A Stranger Family

Do you remember me?

You are my niece, Bambi?

(smiles to self) I am

I’m not sure when it will stop being weird/exciting/crazy to learn of the people who knew me in my life before. My brother and I never grew up wondering about uncles, aunts, cousins, and grandparents but we always knew there had been a mother and a father. Heck, we didn’t even know our father’s last name. So imagine my surprise when my brother and I sat across a table from our birth mom for the very first time and she told us of the grandmother and aunts we lived with. The grandmother I was named for and the one who drove her to the hospital to deliver me. Imagine my shock to know that we lived with people – people who knew us, who knew me, who hugged me as a baby, perhaps changed my diaper, perhaps carried me around – and people to whom I had disappeared.

I’m not really sure how to articulate the feeling. That there were…people…thinking of me.

The uncle who first found me, I had carelessly disregarded immediately with a, “I do not know this man” but mama said, “But he knew you.”


He not only knew me he looked for me. As she looked for me. Because I had disappeared.

I’ve imagined myself as the aunt and my niece as the disappearing child and it seems so unheard of, so impossible, and so tragically sad.


“Fear less, hope more; Eat less, chew more; Whine less, breathe more; Talk less, say more; Love more, and all good things will be yours” – Swedish Proverb

Sharing my anger, confusion, fear, and sadness has been so easy. In many ways it is expected. It is all very natural, I think, that I would feel these things – and you have all been very good to me, to read them. To commiserate with me. To rage with me. To cry with me. To fear with me.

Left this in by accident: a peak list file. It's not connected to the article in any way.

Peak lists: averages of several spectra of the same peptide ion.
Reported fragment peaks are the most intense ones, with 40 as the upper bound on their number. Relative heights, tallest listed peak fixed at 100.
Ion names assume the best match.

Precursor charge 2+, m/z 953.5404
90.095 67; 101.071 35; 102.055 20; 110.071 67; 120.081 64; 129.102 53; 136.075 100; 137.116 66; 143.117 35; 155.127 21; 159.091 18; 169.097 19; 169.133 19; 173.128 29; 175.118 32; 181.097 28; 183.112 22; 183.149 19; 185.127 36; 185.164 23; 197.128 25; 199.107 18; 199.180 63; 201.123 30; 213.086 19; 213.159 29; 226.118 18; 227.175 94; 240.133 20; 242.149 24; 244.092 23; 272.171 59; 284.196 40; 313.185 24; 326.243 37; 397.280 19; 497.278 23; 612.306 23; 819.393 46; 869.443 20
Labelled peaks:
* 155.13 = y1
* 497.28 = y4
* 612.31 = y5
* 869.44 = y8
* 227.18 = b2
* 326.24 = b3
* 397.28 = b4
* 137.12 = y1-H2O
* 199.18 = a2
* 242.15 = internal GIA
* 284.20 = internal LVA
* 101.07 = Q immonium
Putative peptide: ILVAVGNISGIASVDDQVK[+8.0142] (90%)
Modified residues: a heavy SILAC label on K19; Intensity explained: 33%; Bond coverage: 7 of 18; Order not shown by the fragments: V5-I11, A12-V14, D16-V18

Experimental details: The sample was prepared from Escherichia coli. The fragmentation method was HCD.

I have spent days, more like weeks, staring at a blank page titled “Add New Post” with a single cursor mark blinking at me, dumbly.

Have I truly had no words? Have all my feelings been felt?


I have been afraid to write. Afraid to share. Afraid to say:

I love her

The woman who is a stranger but shares my face and speaks my words.

The woman who did not discard me to live a carefree life.

The woman who picked herself up after her children were taken from her.

The woman I lived a lifetime hating for not wanting me.

The woman who lived the same lifetime I did in a hell of her own.

The woman who has sparkles in her eyes when she smiles at me, her daughter.

I do. I really love her.

I don’t want to make anyone else feel badly because I love her and I’m really sorry if I do but I won’t help it. I won’t be angry. I won’t be mistrustful. I won’t be suspicious.

I just…will love her…

I deserve the chance to put my fears, insecurities, and self-hatreds away forever (or as long as I can manage)…

My friend Cara just awakened me to a Buddhist parable about a tiger and a strawberry :

A man traveling across a field encountered a tiger. He fled, the tiger after him. Coming to a precipice, he caught hold of the root of a wild vine and swung himself down over the edge. The tiger sniffed at him from above. Trembling, the man looked down to where, far below, another tiger was waiting to eat him. Only the vine sustained him.

Two mice, one white and one black, little by little started to gnaw away the vine. The man saw a luscious strawberry near him. Grasping the vine with one hand, he plucked the strawberry with the other. How sweet it tasted

Painting by Jason Brown

I can neither escape the past nor the future but I can face the present head-on and appreciate the beauty it offers me. My mama and my time with her is my strawberry. Please let me have it.